- Aquino, RJ (OneCity) – best ideas on affordable housing
- Sharma, Niki (Vision) – passionate about social justice
- Meggs, Geoff (Vision) – transportation guru
- Louie, Raymond (Vision) – finance wiz
- Jang, Kerry (Vision) – focused on housing homeless
- Tang, Tony (Vision) – seniors advocate
- Stevenson, Tim (Vision) – provocateur of Russians
- Barrett, Lisa (COPE) – former Bowen Island mayor and bike racer
Parks Board (7)
- Granby, Brent (Vision) – Super knowledgeable, favourite twitter follower
- Tull, Coree (Vision) – Double Rainbow Dodgeball founder
- Loke, Trevor (Vision) – Young and running for re-election
- Rumbaua, Sammi Jo (Vision)
- Girn, Naveen (Vision)
- Evans, Catherine (Vision)
- Romaniuk, Anita (COPE) – advocate for riverfront parks and restoration of streams
School Board (9)
- Bacchus, Patti (Vision) – current chair and outspoken advocate for public schools
- Bouey, Jane (PEP) – former COPE
- Clement, Ken (Vision)
- Giesbrecht, Gwen (PEP) – former COPE
- Lombardi, Mike (Vision)
- Payne, Cherie (Vision)
- Wong, Allan (Vision) – former COPE
- Wynen, Rob (Vision)
- Alexander, Joy (Vision)
Alternates – Some other decent candidates:
- Fry, Pete (Green) – Strong advocate for Strathcona and cyclist, but anti-development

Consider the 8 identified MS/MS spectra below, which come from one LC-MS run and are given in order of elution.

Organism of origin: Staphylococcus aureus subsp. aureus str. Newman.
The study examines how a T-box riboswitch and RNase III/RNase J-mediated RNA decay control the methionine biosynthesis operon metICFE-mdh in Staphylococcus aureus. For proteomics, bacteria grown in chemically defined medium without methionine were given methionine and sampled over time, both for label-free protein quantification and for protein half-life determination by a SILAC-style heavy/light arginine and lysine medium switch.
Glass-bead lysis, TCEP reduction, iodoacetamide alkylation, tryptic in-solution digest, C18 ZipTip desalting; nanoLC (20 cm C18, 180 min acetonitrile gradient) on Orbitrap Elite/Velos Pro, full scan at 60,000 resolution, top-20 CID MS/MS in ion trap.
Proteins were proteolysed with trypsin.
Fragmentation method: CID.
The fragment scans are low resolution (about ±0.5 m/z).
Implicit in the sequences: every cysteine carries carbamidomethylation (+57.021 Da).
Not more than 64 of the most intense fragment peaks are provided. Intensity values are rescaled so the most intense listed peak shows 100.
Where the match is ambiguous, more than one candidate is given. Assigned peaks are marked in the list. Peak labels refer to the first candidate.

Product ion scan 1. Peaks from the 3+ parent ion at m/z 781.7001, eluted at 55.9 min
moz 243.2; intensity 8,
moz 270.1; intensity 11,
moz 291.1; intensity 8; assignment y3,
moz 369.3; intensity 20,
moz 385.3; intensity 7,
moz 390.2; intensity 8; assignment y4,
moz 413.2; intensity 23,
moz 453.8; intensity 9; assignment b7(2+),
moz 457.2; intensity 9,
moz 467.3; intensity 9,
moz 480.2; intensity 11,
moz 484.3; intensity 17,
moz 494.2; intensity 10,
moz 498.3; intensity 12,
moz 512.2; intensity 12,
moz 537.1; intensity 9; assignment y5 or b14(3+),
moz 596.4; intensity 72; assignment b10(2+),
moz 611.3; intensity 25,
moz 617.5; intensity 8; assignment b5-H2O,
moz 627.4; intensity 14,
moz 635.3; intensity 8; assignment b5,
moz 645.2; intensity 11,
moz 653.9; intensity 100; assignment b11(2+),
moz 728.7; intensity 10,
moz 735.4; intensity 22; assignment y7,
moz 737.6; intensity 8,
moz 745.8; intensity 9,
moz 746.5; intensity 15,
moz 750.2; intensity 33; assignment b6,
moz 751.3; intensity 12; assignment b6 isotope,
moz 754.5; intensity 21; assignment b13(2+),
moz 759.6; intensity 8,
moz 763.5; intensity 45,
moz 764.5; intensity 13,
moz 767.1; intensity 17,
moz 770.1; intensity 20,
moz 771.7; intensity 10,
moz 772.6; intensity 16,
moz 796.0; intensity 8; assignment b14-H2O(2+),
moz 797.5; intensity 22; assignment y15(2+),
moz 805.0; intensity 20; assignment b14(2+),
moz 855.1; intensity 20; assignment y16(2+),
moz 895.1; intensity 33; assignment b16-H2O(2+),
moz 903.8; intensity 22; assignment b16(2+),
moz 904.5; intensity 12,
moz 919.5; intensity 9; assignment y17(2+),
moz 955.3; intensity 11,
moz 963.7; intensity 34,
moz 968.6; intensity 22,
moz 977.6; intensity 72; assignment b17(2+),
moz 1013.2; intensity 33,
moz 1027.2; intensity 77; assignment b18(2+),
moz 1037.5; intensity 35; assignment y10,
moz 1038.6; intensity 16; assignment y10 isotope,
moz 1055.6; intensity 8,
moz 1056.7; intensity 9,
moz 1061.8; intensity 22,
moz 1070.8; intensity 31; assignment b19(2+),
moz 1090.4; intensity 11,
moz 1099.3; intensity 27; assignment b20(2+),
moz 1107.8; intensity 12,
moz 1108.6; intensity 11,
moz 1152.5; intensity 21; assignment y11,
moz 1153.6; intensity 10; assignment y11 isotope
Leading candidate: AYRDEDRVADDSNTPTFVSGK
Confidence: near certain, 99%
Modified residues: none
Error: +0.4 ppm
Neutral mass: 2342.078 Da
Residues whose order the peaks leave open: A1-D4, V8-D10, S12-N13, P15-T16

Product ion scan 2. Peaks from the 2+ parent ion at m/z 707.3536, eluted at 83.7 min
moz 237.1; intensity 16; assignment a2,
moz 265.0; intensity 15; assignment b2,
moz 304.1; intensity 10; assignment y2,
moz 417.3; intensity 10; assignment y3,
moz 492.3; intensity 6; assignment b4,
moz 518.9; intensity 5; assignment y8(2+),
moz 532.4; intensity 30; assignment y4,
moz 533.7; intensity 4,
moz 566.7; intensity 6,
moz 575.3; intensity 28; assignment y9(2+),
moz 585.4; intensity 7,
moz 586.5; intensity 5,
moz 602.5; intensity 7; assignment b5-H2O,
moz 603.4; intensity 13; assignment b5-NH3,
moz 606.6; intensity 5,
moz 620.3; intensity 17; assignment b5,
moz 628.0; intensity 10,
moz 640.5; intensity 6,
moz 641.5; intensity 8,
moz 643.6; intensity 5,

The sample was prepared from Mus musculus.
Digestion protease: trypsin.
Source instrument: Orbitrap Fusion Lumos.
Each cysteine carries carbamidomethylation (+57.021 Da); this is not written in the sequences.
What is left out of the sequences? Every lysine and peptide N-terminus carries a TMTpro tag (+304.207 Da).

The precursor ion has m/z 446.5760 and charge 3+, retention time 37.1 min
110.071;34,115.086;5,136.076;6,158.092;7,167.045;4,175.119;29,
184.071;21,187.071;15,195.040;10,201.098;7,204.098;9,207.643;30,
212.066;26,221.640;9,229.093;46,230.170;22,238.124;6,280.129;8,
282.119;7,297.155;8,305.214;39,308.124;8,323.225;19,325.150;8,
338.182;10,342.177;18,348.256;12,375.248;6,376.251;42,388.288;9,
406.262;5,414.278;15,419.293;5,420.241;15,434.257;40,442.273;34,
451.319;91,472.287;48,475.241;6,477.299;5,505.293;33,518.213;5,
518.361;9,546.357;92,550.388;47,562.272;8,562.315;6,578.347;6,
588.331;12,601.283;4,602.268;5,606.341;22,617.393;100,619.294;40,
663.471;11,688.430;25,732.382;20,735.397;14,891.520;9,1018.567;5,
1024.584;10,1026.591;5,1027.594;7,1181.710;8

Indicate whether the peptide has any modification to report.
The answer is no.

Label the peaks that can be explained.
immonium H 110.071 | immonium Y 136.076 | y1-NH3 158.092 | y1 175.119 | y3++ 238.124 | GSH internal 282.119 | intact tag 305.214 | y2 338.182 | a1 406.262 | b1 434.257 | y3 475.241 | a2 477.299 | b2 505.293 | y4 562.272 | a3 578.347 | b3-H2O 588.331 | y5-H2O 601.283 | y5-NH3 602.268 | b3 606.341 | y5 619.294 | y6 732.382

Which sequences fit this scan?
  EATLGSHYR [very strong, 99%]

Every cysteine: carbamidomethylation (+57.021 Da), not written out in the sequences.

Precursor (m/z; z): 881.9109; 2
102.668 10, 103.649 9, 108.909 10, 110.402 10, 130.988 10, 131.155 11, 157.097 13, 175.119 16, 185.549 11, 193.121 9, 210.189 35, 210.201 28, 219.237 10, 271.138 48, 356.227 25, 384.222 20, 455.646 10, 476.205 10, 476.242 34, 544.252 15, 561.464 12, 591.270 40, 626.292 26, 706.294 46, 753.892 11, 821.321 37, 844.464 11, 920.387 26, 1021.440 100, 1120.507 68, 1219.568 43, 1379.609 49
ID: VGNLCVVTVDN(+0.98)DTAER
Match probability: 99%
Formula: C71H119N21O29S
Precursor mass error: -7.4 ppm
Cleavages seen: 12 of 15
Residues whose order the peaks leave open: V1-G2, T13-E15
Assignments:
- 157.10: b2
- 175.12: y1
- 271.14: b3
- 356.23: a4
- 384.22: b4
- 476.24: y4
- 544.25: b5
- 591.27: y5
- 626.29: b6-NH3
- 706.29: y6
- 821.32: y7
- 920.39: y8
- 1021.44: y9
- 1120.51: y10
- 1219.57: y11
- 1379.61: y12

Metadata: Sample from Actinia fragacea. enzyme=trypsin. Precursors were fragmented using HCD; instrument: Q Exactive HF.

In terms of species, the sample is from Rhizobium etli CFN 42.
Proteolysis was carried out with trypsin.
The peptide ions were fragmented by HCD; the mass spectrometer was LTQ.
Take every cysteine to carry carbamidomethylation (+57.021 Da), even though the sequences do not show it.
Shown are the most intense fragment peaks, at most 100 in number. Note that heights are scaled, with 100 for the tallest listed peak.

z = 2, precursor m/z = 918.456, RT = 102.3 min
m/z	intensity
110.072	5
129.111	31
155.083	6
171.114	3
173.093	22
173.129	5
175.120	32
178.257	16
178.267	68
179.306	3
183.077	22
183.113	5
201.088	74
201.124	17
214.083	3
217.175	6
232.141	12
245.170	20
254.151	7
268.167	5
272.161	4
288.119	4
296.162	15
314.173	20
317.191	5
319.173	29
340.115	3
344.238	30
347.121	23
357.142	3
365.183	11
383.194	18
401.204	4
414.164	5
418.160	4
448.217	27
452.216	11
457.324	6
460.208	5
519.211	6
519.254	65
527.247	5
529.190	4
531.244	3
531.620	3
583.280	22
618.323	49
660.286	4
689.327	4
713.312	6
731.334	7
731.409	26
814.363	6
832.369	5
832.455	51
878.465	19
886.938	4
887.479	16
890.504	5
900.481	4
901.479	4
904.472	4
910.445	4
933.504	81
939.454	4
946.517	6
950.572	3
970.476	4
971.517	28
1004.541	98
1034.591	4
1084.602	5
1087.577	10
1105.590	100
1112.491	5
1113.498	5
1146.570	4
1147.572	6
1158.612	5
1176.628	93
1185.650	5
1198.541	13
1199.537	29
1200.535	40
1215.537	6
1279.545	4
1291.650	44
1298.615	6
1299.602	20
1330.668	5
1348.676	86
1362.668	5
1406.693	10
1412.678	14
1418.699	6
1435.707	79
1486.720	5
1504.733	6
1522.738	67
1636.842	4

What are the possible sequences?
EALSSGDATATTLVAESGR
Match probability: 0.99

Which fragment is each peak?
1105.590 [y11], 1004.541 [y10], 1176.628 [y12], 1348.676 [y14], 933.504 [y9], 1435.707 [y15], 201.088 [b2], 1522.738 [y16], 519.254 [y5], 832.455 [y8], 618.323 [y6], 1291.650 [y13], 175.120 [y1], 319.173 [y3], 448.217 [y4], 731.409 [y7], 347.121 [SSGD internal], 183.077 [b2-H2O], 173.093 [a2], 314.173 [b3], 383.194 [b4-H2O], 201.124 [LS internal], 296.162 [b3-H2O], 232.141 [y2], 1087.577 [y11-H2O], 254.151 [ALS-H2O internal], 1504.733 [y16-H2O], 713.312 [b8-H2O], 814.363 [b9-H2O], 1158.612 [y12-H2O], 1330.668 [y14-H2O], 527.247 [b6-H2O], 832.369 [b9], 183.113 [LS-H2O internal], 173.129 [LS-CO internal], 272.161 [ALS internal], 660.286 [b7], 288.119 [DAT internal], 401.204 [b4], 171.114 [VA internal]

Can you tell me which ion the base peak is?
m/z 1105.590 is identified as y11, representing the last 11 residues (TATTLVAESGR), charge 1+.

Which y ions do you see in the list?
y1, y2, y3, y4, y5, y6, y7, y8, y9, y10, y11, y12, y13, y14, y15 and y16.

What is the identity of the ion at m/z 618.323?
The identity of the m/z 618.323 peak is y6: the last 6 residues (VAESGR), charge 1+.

- McDowell, Rob (NPA) – only NPA candidate that responded to HUBs bike survey.
- Oak, Mischa (Green) – LGBTQ advocate
There are so many talented individuals running for Vision Vancouver nominations for Park Board and School Board. I’m glad they’re giving members an opportunity to vote in open nominations. It’s weird how rare that is for civic parties. It was a tough choosing who to support, but I decided based on personal conversations, their websites, and endorsements. Here are my choices:
- Graham Anderson – passionate cyclist, founder of cargo bike delivery company Shift
- Brent Granby – super knowledgeable on civic issues, great twitter account
- Trish Kelly – local food advocate, brought Meatless Mondays to Vancouver
- Coree Tull – Double Rainbow Dodgeball, endorsed by Nathan Cullen
- Joy Alexander – experienced in the educational system, plus a cyclist and runner
Photo by Constance Barnes on twitter.
Vancouver doesn’t have a ward system, so city council councillors don’t represent a neighbourhood, but rather the city as a whole. I don’t want to go into the pros/cons of a ward vs at-large system, but it is interesting to see where candidates live.
Vision-blue, NPA-red, and COPE-yellow, other-purple – I chose to put the other parties as purple dots to prevent clutter.
– south-east Vancouver has no candidates (from the major parties), even though it is densely populated.
– The breakdown of candidates by large geographical area is:
– Downtown: 1 Vision, 4 NPA, 7 other
– West side: 4 Vision, 3 NPA, 1 COPE, 8 other
– East side: 3 Vision, 3 NPA, 2 COPE, 15 other
– NPA candidate Bill McCreery lives in Richmond
Note: the address of each candidate is listed on their nomination papers available on the Vancouver Votes website.
Continue reading Where do Vancouver’s City Council Candidates Live?